The advantage here is that MLB is currently leaving money on the table. AT&T SportsNet wouldn’t pay the Pirates tens of millions of dollars each year if they didn’t know that they would be making more than that in advertisements. If MLB owns the main distributing company (, they can sell those ads for themselves. In that scenario, the Pirates and every other team would be making more money by selling directly to the consumer, cutting out the middle man.

Why am I focusing on vertical integration today? MLB will continue to face challenges from the massive streaming wars that are starting up. There is so much content out there from so many companies, and so little time. Baseball is just another option for content. It’s not immune to competition from the endless TV shows released by Netflix, Disney+, Hulu, Apple TV, and so on.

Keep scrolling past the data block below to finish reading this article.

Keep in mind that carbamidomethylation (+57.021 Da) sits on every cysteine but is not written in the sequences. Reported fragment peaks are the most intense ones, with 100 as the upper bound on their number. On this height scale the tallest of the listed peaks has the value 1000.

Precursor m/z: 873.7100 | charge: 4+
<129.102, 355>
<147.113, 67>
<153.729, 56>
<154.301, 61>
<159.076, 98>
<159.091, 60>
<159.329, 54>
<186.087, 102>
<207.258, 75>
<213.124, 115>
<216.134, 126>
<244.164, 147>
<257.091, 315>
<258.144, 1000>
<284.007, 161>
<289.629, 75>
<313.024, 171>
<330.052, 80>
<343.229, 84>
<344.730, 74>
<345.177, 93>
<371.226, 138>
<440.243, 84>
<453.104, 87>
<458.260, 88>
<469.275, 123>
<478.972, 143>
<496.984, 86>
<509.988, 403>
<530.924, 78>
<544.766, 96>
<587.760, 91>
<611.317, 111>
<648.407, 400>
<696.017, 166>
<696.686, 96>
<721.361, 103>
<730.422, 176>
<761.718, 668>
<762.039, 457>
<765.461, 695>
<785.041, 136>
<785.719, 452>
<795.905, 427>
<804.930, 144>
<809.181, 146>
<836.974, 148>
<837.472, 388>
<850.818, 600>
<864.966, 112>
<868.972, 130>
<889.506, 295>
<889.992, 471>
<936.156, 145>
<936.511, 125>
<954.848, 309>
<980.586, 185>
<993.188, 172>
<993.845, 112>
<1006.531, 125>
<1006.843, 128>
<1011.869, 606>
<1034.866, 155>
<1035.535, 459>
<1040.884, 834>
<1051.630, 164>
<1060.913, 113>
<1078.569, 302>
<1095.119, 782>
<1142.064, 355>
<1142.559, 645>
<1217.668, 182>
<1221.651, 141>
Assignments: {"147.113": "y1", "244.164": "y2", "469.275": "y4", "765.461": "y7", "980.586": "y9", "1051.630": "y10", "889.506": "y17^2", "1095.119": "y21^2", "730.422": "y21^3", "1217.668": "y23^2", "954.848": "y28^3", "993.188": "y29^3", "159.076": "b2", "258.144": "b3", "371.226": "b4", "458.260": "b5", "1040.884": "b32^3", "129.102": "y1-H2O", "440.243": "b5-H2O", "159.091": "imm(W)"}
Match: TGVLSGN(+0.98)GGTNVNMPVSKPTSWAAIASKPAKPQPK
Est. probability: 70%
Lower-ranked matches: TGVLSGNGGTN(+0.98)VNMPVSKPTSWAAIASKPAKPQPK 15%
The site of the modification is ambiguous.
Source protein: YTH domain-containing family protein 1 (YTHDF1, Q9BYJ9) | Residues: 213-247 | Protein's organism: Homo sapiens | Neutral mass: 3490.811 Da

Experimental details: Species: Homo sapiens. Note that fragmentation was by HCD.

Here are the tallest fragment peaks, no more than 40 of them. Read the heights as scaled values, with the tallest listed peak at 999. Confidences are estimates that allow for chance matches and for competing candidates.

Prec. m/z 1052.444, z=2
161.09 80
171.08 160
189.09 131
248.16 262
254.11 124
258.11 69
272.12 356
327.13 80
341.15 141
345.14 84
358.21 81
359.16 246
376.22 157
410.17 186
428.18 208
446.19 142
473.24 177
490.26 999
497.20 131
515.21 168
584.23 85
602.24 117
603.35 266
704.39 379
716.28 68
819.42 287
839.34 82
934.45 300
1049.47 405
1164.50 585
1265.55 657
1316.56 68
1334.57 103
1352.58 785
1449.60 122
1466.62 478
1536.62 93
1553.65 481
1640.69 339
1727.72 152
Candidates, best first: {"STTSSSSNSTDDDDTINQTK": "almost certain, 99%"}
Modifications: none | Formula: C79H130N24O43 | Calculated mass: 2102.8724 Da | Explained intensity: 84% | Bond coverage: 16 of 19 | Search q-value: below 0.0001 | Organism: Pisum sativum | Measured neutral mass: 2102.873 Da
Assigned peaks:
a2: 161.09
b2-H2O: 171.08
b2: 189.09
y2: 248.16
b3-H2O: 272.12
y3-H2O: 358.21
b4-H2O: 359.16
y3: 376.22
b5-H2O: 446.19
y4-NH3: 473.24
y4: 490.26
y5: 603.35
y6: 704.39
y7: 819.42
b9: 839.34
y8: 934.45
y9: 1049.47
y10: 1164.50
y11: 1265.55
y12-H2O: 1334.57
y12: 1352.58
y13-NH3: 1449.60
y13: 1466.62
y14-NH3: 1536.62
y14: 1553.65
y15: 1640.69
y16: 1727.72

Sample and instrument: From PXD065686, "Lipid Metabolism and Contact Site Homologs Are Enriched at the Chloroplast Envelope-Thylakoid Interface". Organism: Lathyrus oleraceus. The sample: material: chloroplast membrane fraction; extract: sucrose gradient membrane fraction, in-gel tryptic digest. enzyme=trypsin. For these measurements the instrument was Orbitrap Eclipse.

MLB will continue to see their viewership decline, unless they greatly improve their product to make it consistently watchable in all 30 markets. I don’t see that improvement happening any time soon. Therefore, the best way for MLB to continue growing financially in the future would be to maximize revenue through vertical integration. And they’re currently set up well to do that in terms of minor league ticket sales and MLB TV ad dollars.

Daily Links

**AFL Recap: Contreras, Mlodzinski and Burrows Make Their Fall Debuts

**Pittsburgh Pirates 2021 Minor League Recaps: Altoona Curve

**Ten Positives for the Pittsburgh Pirates in 2021 – Adding to the Farm

**Ten Positives for the Pittsburgh Pirates in 2021 – No. 7: A Flair For the Dramatic

**Grading Ben Cherington’s Trades

**This Date in Pittsburgh Pirates History: October 19th, Ten Former Players

**Card of the Day: 2011 Topps Heritage James McDonald

PBN Updates

I’ve been working to move the 13-year history of Pirates Prospects over to a new server. Once this process is finished, I’ll be ready to get things on track over there with daily features about the farm system.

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First Pitch